If you've spotted wood rot in your home, it's vital to take action and repair the damage as soon as possible. Wood rot can lead to various problems, including water damage, insect infestation, and even structural failure.
This blog post will tackle the steps to repairing wood rot and provide a helpful guide for you to follow. Keep scrolling to learn more!
Step 1: Dry the Wood
Before chipping into it, let the wood dry out completely. This will help prevent the spread of rot and make repairs easier. The wood might take weeks to dry if you're working on an outdoor project. To speed up the process, wrap the area with clear sheet plastic, with enough space for airflow to reach the rotten wood.
Step 2: Remove the Rot
This step will accelerate the drying process. Grab a screwdriver, paint scraper, or five-in-one tool to carve out the rotted wood. Try to remove as much of the decayed wood as possible since it's no longer structurally sound. If the wood still needs drying, use a heat gun to speed up the process.
Step 3: Apply the Consolidant
A consolidant is a surface application coat to provide protection & strength to a material – in this case, wood – and it typically comes in two parts. Use a wooden stick and plastic container to mix the two, then reach for a chip brush. You'll need the brush to apply the consolidant heavily onto the wood.
However, ditch the brush and pour directly into the wood voids if the material is cracked or pitted. Then leave the consolidant for 30 minutes to work its magic.
After that's done, let the consolidant sit for two to three more hours to cure. It might take longer if you're working in colder temperatures.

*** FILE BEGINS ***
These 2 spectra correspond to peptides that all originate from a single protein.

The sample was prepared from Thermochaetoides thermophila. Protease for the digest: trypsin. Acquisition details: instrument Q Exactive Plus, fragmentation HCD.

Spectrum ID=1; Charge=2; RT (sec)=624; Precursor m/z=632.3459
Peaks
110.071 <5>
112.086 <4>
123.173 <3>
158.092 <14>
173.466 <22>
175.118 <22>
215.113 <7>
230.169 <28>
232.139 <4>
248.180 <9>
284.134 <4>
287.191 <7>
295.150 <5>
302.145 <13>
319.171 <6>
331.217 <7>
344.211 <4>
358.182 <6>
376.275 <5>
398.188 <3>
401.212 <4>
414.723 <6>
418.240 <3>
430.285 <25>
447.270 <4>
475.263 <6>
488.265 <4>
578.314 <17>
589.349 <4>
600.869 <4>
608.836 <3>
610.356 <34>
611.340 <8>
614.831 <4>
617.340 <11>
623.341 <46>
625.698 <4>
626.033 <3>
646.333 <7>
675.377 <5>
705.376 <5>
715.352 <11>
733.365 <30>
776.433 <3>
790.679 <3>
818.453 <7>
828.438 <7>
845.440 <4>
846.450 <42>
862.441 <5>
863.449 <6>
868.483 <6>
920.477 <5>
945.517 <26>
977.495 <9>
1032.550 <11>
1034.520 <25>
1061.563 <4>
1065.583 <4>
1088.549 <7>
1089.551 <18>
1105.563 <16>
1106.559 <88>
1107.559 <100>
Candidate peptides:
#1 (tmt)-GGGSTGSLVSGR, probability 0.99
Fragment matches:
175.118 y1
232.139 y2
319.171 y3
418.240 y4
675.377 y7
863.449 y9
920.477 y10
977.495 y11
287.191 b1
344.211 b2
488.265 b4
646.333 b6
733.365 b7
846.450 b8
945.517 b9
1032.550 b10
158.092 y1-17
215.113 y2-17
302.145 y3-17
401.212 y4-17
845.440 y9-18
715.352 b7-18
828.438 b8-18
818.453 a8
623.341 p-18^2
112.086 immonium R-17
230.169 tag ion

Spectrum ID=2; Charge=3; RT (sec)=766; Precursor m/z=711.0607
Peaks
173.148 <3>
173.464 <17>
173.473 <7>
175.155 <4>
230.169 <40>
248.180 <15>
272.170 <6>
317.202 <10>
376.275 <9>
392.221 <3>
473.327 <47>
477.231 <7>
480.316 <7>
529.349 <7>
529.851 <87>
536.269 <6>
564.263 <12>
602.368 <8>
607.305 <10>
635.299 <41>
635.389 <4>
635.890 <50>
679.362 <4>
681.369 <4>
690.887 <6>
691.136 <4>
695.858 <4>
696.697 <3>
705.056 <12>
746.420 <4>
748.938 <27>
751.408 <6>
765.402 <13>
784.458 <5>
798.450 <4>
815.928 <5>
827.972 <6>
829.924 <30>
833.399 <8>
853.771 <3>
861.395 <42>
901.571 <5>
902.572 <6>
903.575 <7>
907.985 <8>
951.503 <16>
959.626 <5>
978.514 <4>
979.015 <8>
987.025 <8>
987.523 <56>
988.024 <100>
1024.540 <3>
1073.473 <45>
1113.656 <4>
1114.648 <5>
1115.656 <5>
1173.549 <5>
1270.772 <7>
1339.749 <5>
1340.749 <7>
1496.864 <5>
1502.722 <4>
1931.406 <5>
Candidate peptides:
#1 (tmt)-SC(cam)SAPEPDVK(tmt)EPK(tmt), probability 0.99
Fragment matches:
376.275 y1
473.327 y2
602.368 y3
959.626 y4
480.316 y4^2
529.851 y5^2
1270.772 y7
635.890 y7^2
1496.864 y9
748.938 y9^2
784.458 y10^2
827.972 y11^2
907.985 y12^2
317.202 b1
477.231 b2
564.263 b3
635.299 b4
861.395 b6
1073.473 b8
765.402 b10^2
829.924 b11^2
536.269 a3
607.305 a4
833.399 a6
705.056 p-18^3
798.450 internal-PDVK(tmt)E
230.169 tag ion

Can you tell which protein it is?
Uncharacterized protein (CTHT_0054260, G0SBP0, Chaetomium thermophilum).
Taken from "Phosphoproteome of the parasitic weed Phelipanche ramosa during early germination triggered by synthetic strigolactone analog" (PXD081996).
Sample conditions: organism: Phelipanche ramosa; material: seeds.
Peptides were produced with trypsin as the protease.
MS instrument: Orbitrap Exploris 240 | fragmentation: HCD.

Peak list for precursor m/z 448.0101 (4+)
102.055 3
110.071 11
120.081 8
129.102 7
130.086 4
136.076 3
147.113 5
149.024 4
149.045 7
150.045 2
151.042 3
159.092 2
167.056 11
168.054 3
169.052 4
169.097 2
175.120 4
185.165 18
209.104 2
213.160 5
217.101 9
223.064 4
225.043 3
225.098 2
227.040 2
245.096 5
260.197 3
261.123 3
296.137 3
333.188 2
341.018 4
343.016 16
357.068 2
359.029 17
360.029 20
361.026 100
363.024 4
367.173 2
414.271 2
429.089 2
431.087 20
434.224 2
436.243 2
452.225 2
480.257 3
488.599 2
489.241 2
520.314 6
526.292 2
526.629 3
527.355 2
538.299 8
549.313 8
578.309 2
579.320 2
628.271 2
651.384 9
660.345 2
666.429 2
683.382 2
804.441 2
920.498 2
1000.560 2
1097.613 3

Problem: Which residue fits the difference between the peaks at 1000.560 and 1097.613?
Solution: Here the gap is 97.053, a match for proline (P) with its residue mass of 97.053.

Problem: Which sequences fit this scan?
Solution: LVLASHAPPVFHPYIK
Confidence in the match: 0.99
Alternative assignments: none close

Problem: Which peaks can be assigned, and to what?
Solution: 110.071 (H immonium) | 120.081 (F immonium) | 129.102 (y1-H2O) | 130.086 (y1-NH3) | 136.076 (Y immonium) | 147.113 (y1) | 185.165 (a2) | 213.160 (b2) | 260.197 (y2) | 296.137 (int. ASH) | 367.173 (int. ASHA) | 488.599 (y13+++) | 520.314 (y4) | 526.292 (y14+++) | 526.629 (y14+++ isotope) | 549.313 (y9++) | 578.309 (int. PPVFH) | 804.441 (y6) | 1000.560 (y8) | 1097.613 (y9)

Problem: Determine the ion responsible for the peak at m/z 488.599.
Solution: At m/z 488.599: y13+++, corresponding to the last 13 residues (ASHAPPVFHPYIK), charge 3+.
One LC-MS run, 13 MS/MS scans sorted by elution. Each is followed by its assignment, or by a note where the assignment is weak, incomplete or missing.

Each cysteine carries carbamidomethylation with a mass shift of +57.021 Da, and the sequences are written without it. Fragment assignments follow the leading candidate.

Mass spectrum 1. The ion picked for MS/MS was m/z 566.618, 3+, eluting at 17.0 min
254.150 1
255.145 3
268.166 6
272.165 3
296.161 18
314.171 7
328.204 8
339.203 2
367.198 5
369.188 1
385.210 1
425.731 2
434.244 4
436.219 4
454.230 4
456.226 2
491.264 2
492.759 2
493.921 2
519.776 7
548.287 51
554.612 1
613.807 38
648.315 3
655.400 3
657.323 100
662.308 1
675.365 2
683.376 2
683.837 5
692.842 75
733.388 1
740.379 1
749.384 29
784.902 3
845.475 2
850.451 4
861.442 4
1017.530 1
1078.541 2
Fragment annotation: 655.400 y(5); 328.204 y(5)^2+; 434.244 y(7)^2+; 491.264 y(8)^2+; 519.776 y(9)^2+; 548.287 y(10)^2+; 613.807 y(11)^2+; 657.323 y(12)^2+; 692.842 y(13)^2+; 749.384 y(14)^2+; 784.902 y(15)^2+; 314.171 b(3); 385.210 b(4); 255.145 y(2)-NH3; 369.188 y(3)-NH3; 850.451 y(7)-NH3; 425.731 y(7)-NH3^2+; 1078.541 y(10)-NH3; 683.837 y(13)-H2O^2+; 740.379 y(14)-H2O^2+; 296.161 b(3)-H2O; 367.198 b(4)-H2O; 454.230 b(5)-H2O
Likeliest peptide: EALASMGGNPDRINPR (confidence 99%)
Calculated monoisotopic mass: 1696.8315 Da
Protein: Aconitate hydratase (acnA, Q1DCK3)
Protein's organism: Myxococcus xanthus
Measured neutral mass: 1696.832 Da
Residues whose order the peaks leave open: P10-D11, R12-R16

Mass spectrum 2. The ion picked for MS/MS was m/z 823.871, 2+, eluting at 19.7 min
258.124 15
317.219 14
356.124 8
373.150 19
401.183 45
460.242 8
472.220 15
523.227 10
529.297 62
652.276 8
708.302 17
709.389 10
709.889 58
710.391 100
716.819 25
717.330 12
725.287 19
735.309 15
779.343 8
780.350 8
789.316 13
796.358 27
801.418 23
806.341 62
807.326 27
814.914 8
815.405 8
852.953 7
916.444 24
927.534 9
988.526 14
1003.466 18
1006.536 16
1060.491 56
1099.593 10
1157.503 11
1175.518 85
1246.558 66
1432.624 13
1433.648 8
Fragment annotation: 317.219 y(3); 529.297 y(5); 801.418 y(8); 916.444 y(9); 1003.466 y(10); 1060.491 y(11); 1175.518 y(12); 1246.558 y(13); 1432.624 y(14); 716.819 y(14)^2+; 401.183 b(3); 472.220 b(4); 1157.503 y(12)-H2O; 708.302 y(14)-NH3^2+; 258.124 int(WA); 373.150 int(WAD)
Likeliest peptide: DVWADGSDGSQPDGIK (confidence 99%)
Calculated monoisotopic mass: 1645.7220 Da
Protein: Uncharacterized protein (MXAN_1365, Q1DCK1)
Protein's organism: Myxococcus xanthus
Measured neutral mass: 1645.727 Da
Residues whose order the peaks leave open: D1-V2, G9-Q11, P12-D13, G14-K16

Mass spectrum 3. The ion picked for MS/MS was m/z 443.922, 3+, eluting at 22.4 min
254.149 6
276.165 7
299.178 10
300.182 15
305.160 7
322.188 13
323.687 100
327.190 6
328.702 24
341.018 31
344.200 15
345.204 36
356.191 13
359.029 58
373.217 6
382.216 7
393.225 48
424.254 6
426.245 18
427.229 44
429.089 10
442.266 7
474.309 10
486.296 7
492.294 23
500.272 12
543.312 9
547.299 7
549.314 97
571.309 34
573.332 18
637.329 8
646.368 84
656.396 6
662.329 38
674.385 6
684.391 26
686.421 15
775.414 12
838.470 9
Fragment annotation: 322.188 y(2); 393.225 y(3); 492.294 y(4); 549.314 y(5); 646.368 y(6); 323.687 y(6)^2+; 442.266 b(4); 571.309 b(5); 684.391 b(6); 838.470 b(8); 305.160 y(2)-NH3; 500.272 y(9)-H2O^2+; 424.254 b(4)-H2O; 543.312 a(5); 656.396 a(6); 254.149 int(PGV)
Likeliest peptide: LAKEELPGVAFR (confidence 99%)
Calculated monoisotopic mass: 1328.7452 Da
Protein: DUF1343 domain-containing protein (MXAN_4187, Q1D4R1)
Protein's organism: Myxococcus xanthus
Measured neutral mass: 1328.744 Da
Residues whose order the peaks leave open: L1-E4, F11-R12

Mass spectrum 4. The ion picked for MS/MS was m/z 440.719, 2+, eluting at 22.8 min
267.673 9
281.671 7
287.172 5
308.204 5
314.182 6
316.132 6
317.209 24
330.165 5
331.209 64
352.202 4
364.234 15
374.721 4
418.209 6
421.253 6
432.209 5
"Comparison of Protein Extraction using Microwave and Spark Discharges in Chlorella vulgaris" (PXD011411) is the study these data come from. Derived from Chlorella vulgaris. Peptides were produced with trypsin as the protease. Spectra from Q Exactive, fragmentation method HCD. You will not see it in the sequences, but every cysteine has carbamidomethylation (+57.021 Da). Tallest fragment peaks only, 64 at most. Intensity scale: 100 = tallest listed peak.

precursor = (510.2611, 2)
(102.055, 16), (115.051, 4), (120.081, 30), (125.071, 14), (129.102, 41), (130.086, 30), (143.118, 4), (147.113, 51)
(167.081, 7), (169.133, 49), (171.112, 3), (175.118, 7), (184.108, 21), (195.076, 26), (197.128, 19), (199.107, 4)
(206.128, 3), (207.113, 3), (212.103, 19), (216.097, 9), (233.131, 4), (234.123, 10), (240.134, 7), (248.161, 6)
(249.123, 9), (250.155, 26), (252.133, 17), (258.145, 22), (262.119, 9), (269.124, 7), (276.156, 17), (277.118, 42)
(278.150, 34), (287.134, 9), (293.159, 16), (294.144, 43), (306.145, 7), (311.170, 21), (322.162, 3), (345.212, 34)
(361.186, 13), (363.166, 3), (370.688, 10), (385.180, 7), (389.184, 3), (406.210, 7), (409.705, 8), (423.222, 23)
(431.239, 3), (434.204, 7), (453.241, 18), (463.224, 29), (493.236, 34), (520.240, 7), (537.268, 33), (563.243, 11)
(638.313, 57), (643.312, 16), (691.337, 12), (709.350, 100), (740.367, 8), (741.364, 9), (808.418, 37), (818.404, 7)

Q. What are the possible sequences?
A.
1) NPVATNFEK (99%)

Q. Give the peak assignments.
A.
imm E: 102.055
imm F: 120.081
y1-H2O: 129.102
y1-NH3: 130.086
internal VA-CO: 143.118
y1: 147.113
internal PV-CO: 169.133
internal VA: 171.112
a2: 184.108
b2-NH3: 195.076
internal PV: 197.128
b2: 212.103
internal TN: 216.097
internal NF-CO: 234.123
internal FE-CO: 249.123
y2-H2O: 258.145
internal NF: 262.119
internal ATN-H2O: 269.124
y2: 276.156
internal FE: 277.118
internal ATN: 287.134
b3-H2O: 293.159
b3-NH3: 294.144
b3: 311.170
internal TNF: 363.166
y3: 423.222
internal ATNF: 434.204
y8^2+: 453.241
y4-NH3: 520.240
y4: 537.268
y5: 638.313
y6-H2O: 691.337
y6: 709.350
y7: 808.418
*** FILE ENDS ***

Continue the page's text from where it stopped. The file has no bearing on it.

Step 4: Wood Filler
Suppose you're using an epoxy wood filler. In that case, it typically features a Part A and a Part B. Grab some latex gloves and mix the two in a plastic container to harden.
Once that's complete, apply the filler to the missing wood area using a putty knife. Be liberal with it, as you can always sand down the excess filler later.
Make sure to push the filler in firmly and sculpt it to the shape of the missing section. The shape should be slightly larger than the original.
Step 5: Sanding
Once the filler has rested at least four hours, reach for your rough #100 sandpaper. Then sand down the filler to its original size using a sander or sanding block. After that, switch to #220 sandpaper and sand down the filler until smooth.
Step 6: Customize
After cleaning off the dust with a tack cloth, feel free to paint or stain the wood to match the rest of the piece better. Or, if you prefer, you can leave the wood as is.
That was our go-to guide on how to repair wood rot. Before you start, however, remember that while DIY projects can be fun and cost-effective, it's best to leave the job to the professionals.
If you need help with your wood rot repair or any other painting and staining projects, don't hesitate to reach out to us at Two Coats Painting & Staining, serving Suwanee, GA. We have the necessary expertise and experience to get the job done right for both residential & commercial clients, and we're always happy to help!